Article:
ARFID: more than picky eating



Sara Popken, Opinion and Entertainment editor

Everybody has met a picky eater in their life. Somebody who refuses a salad because of tomatoes, or somebody who mandates that their sandwich be prepared in a specific order. Most picky eating is harmless, but for some people, what looks like picky eating could be the manifestation of a mental health disorder.

Avoidant Restrictive Food Intake Disorder, or ARFID, is an eating disorder characterized by an inability to maintain a healthy weight or reach adequate nutrition due to a disinterest in food or concerns about the potential consequences of eating. These traits must interfere with one’s psychosocial functioning. AFRID is not about body size nor is it anorexia.

ARFID is a relatively new term that was introduced in 2013 upon the release of the fifth edition of the Diagnostic and Statistical Manual of Mental Disorders. Before that, many people who met the criteria for ARFID were unable to receive proper care and were diagnosed with “eating disorders not otherwise specified,” which did not correctly identify individuals’ symptoms.

ARFID is commonly associated with other psychiatric comorbidities including Attention-deficit/hyperactivity disorder (ADHD) autism, obsessive-compulsive disorder (OCD), and anxiety. However, the preoccupation with food caused by these disorders varies widely.

There are three separate subtypes of ARFID, avoidant, aversive and restrictive.

People with avoidant ARFID avoid certain types of food due to sensory issues. They may be sensitive to scents, textures, or flavors overall.

Those with aversive ARFID experience fear-based reactions related to food. They may fear potentially choking or vomiting. Others with aversive ARFID may have OCD and rituals associated with eating, such as only eating foods in certain locations or at certain times.

Restrictive AFRID is the diagnosis given to those with extremely low appetites. These individuals often have little-to-no interest in food and forget to eat all together. They may also be selective about the foods that they will eat.

Sometimes individuals with ARFID develop more than one type of it. In cases like this, it is not unlikely for them to express features of other eating disorders. This combination of symptoms is termed AFRID plus.

There is no single causation for AFRID, though genetic factors, environmental influences, sociocultural factors, and other mental health conditions factor into the disorder’s development.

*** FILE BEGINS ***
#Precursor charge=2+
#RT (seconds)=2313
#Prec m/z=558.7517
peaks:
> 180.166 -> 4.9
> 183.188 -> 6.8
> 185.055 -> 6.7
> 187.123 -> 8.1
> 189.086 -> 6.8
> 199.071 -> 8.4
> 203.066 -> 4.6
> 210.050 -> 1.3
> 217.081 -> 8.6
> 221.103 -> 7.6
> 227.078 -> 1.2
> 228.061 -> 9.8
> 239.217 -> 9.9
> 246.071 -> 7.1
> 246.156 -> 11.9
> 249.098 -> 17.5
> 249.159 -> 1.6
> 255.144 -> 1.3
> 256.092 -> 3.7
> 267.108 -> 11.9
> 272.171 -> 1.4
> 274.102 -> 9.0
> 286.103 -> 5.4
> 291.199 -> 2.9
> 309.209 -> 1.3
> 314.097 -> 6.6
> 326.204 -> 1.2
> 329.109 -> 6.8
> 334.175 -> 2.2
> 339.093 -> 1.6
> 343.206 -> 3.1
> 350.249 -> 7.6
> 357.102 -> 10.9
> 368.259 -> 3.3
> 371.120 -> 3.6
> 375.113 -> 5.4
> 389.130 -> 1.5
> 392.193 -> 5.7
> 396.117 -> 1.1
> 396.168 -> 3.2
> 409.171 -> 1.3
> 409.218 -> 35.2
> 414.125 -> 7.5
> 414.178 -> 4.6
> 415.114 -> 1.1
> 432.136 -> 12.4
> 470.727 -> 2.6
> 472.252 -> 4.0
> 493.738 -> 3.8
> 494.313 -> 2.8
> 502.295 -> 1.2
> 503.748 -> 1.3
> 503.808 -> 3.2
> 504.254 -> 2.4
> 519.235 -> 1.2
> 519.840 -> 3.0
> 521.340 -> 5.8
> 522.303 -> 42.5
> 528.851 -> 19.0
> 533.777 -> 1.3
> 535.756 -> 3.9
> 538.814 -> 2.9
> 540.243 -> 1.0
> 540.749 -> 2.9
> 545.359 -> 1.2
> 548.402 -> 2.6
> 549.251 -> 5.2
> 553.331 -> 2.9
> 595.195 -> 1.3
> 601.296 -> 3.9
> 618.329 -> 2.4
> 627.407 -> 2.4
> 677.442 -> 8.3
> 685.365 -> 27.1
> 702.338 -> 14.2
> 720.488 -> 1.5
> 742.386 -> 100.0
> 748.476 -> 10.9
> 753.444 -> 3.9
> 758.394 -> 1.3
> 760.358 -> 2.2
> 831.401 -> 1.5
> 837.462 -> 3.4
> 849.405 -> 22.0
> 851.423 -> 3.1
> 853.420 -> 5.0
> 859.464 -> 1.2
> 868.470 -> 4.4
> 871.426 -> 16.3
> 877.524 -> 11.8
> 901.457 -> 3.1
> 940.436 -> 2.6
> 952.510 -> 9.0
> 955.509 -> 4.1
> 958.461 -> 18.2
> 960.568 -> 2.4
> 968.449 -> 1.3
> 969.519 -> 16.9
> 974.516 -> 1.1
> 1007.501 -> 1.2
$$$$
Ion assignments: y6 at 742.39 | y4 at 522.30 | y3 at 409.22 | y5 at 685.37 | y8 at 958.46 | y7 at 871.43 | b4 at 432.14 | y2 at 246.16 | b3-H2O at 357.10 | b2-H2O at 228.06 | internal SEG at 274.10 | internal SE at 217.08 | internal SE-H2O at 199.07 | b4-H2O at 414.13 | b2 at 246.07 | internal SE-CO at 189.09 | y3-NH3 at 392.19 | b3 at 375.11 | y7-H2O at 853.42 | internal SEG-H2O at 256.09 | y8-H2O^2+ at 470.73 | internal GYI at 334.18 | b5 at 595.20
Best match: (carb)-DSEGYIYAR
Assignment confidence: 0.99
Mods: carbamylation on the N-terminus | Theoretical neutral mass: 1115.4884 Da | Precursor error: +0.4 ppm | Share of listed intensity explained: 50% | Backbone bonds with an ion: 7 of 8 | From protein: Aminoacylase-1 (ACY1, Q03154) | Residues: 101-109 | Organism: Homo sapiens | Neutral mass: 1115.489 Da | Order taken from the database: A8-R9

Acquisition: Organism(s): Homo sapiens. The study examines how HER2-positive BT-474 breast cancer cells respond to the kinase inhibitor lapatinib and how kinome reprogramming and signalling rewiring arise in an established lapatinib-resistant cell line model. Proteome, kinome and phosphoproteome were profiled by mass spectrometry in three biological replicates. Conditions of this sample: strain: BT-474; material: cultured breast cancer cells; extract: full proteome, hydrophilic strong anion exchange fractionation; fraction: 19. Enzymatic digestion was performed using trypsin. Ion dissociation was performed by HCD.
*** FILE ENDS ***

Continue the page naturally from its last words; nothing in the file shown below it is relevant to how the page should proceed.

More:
The health risks associated with AFRID include cardiac complications, heart problems, kidney and liver failure, bone density loss, anemia, electrolyte imbalance, low blood sugar, constipation, and gastrointestinal issues.

ARFID treatment varies patient by patient but must address the patient’s developmental history, internal and external goals, and family dynamics. One of the most common methods of treatment is therapy, such as Cognitive-behavioral therapy or Occupational therapy.

Medications can also be prescribed to treat AFRID. Common options include appetite stimulants, antihistamines, and anxiety medications.

Many people who seek treatment for AFRID require medical intervention, where a team of professionals work together on a case-by-case basis to determine the best actions to take for individual health.

Erica A. was diagnosed with avoidant ARFID when she was 19 years old. “ARFID makes it hard to eat enough daily & eat 3 meals a day,” she said. Along with AFRID, she has been diagnosed with Autism Spectrum Disorder, ADHD, anxiety, and PTSD.

Erica noted she would pick at her food and regularly throw a lot of it away. “It made me feel guilty to be wasting so much food, and I was scared others would think I was intentionally starving myself, which was not the case.”

This fear led to her avoiding eating around other people altogether. “I would just bring a bunch of junk food snacks to my room and that would be my food for the day.”

Eventually, her relationship with food began to affect her physically as well. Along with losing weight, Erica developed multiple severe vitamin deficiencies.

Thankfully, she has now entered recovery, which she describes as a “slow but rewarding process.”

Erica now takes Seroquel for her bipolar disorder and with proper dosage, her appetite is back. She has gained back the weight she lost and takes supplements for her vitamin deficiencies.

“My diet still isn’t the best, but it’s becoming less restrictive, and I am able to eat full meals again.”

Recovery is possible. If you or somebody you know is struggling with an eating disorder, do not hesitate to reach out for help from your doctor or hotlines